No patients were directly involved in designing the research question or in conducting the research. No patients were asked for advice on interpretation or writing up of the results. There were no plans to involve patients or the relevant patient community in the dissemination of study findings at this time.

Results

Cohort A

Among 76 395 adults (age groups: 33.5% (20–39 years), 37.8% (40–59 years) and 28.7% (≥60 years); male, 48.8%), we identified 41 293 (54.1%), 5036 (6.6%), 18 994 (24.9%) and 11 072 (14.5%) adults with insufficient aerobic and muscle strengthening, muscle strengthening only, aerobic only and aerobic and muscle strengthening, respectively (table 1). During the observation period, 2295 (3.0%), 446 (0.58%) and 45 (0.059%) adults were diagnosed with COVID-19 (SARS-CoV-2 test positive), severe COVID-19 and COVID-19 related death, respectively (online supplemental table S11).

Table 1

Baseline characteristics of patients who performed the SARS-CoV-2 testing in the Korean nationwide cohort (cohort A)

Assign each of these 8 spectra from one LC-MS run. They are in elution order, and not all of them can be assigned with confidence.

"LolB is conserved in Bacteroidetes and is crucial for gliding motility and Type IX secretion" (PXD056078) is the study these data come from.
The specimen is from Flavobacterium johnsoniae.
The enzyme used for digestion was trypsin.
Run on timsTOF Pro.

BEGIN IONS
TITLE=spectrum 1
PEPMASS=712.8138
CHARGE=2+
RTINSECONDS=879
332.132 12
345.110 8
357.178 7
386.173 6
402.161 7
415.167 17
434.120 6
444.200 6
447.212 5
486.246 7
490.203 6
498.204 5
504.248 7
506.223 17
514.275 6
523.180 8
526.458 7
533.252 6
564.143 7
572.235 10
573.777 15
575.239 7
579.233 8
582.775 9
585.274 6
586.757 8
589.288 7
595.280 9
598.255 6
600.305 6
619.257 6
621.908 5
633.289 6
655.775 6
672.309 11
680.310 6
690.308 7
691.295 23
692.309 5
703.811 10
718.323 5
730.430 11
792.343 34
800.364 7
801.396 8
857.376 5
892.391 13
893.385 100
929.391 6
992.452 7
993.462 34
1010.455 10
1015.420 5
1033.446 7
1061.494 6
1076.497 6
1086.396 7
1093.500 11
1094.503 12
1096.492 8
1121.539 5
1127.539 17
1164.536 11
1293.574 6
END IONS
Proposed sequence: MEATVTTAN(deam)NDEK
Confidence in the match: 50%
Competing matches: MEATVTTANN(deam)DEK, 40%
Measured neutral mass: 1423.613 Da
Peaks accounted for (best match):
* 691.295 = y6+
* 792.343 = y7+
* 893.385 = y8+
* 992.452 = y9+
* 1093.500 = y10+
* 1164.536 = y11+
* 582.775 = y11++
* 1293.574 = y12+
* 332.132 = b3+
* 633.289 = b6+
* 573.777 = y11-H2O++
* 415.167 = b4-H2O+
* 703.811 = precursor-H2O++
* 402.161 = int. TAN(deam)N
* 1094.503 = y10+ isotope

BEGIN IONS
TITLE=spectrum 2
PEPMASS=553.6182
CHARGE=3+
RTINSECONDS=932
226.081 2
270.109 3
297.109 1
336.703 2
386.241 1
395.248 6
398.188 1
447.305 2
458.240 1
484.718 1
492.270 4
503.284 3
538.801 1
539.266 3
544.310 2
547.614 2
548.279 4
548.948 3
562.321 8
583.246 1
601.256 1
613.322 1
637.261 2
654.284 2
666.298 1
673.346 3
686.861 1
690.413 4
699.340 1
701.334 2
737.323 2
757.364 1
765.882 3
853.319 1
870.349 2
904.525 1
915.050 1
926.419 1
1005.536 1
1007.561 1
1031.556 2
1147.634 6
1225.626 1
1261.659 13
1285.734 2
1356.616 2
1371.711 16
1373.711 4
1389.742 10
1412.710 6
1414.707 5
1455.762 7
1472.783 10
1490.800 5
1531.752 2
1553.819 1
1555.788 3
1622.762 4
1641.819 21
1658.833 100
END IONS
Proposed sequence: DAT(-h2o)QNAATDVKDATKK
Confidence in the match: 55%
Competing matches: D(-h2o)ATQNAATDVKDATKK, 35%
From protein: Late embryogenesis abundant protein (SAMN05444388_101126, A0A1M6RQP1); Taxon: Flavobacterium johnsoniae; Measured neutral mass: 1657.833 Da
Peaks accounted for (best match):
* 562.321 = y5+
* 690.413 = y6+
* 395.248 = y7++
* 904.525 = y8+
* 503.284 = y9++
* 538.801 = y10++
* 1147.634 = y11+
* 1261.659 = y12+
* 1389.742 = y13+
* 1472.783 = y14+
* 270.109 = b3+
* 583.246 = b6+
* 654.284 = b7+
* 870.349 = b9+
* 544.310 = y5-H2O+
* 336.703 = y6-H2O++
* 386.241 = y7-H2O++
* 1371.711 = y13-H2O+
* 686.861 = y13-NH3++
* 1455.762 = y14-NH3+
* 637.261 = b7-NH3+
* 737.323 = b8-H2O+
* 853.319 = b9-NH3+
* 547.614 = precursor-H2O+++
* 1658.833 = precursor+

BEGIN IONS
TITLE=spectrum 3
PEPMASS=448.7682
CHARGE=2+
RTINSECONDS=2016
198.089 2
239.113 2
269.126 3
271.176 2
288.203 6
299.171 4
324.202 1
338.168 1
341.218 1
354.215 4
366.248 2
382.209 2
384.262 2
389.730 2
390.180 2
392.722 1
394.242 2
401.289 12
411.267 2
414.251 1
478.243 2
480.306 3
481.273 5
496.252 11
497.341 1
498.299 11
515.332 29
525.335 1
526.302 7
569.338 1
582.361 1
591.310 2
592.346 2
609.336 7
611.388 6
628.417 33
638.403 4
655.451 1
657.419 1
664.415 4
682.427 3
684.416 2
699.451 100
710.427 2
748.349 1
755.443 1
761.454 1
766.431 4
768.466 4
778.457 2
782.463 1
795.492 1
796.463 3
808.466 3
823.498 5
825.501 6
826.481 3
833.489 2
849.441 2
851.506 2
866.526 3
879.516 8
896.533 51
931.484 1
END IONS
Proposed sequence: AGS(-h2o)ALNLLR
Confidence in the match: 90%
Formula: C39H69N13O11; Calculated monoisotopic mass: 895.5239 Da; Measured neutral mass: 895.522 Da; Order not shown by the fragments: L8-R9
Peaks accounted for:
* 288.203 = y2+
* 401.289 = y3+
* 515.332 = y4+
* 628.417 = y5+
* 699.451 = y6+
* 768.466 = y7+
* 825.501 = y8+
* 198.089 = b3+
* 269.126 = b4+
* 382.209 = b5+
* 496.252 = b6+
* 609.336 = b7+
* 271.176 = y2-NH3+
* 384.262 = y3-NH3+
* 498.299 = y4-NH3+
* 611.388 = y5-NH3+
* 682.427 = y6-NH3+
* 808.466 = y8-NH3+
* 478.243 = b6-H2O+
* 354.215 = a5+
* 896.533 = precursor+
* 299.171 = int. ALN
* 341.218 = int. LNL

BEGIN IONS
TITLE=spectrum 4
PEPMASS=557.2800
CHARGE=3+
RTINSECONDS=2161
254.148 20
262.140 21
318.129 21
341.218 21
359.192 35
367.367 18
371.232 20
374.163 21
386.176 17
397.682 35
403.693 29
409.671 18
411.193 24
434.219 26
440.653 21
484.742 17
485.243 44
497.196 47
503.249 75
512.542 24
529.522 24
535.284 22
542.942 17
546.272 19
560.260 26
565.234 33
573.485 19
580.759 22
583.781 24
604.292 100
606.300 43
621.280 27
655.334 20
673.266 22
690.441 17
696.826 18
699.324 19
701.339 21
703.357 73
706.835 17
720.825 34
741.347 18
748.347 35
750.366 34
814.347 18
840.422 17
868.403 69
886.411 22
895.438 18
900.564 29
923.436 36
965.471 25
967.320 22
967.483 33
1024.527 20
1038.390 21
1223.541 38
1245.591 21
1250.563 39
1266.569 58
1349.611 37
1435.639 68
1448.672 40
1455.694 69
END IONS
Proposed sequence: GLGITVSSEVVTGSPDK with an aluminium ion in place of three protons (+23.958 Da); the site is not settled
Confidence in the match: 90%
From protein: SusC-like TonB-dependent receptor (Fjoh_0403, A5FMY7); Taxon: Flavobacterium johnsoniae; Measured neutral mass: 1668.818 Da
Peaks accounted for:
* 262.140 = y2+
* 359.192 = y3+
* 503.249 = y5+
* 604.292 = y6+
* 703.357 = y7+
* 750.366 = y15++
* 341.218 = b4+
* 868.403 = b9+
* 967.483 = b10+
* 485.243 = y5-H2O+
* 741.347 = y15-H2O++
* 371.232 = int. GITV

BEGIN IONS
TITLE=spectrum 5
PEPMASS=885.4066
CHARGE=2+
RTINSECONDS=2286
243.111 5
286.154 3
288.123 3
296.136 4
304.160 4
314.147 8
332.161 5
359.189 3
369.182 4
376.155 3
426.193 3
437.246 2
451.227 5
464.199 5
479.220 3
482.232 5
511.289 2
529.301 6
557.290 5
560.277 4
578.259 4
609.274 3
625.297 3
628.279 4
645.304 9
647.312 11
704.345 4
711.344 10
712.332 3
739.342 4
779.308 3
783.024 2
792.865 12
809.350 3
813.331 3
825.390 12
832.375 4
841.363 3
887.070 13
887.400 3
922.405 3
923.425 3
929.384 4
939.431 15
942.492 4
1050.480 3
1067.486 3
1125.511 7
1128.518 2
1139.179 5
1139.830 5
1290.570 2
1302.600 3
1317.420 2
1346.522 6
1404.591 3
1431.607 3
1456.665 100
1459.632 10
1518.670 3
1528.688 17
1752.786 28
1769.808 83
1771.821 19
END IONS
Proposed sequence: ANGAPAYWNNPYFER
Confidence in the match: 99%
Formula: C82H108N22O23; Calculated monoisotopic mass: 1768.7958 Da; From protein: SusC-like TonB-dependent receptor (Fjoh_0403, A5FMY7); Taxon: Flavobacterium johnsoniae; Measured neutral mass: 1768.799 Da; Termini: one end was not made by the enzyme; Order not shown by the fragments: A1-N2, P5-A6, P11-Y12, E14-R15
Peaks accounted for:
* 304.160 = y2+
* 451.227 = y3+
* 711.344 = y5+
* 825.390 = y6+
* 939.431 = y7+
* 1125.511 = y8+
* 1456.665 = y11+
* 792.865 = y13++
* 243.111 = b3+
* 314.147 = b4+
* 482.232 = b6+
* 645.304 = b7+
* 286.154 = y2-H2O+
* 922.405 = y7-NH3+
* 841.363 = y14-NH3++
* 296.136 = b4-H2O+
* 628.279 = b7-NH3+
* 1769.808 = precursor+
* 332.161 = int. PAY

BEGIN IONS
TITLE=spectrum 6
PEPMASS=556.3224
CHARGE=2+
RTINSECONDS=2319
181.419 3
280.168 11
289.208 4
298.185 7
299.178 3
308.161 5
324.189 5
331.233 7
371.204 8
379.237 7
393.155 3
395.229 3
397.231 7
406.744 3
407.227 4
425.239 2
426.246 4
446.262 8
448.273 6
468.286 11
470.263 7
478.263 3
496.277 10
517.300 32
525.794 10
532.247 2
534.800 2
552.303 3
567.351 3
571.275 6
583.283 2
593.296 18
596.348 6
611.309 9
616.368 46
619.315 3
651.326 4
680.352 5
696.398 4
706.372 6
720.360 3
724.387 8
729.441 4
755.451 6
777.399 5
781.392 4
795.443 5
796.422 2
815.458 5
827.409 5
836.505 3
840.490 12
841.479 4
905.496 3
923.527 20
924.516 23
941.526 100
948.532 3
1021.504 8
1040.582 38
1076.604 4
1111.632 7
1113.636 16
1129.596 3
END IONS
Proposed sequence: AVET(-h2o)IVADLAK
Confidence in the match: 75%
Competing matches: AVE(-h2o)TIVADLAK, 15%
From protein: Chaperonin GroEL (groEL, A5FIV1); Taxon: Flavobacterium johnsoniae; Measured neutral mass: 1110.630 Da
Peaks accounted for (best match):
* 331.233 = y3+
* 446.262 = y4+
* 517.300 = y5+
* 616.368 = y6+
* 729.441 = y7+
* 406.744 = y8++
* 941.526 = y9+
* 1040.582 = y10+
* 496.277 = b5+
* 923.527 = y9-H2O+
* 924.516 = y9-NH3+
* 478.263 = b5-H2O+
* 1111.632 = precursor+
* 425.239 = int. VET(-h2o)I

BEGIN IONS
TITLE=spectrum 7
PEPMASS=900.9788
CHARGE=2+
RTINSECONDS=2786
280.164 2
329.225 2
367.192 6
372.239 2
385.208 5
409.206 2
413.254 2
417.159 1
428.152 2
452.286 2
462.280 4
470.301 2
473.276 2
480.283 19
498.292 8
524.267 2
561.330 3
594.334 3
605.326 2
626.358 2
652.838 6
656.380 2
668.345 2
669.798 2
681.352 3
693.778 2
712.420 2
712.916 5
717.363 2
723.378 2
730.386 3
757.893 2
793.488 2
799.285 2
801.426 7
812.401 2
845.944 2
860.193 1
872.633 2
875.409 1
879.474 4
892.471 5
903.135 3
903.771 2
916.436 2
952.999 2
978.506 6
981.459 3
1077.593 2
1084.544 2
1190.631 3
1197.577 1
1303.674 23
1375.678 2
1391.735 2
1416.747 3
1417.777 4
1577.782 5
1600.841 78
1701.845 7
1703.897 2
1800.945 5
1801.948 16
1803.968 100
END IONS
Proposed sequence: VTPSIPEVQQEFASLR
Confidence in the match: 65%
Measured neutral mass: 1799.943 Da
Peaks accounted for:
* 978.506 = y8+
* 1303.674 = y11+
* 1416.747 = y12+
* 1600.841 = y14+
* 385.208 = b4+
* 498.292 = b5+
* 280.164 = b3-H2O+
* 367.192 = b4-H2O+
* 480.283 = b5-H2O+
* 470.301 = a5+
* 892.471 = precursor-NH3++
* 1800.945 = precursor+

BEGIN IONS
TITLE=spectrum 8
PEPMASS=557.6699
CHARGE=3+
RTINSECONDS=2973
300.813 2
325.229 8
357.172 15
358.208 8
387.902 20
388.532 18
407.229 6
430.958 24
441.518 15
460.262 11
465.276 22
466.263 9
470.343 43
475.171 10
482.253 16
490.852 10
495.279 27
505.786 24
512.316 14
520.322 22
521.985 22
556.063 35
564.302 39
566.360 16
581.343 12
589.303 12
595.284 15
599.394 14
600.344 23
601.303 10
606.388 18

Table 2 and figure 3 show that adults with aerobic and muscle strengthening had a lower risk of COVID-19 infection (3.1% for insufficient aerobic and muscle strengthening vs 2.6% for aerobic and muscle strengthening; aRR (model 2) 0.85; 95% CI 0.72 to 0.98), severe COVID-19 (0.66% vs 0.35%; aRR (model 2) 0.42; 95% CI 0.34 to 0.91) and COVID-19 related death (0.08% vs 0.02%; aRR (model 2) 0.23; 95% CI 0.06 to 0.99). In subgroup analysis stratified by the covariates (table 3), the effect sizes of risk of COVID-19 infection between patients with insufficient aerobic and muscle strengthening and those with aerobic and muscle strengthening were stronger among middle aged adults (40–59 years; aRR 0.85; 95% CI 0.70 to 0.99), men (aRR 0.81; 95% CI 0.64 to 0.98), never smokers (aRR 0.79; 95% CI 0.58 to 0.94) and those having low Charlson comorbidity index (0 score; aRR 0.74; 95% CI 0.58 to 0.94) than in other groups. Similar effect sizes and patterns of severe COVID-19 were found among older adults (≥60 years; aRR 0.16; 95% CI 0.02 to 0.96), never smokers (aRR 0.44; 95% CI 0.23 to 0.99), and those having low Charlson comorbidity index (0 score; aRR 0.23; 95% CI 0.09 to 0.80). Moreover, we also found similar patterns after Sidak’s correction (online supplemental table S12).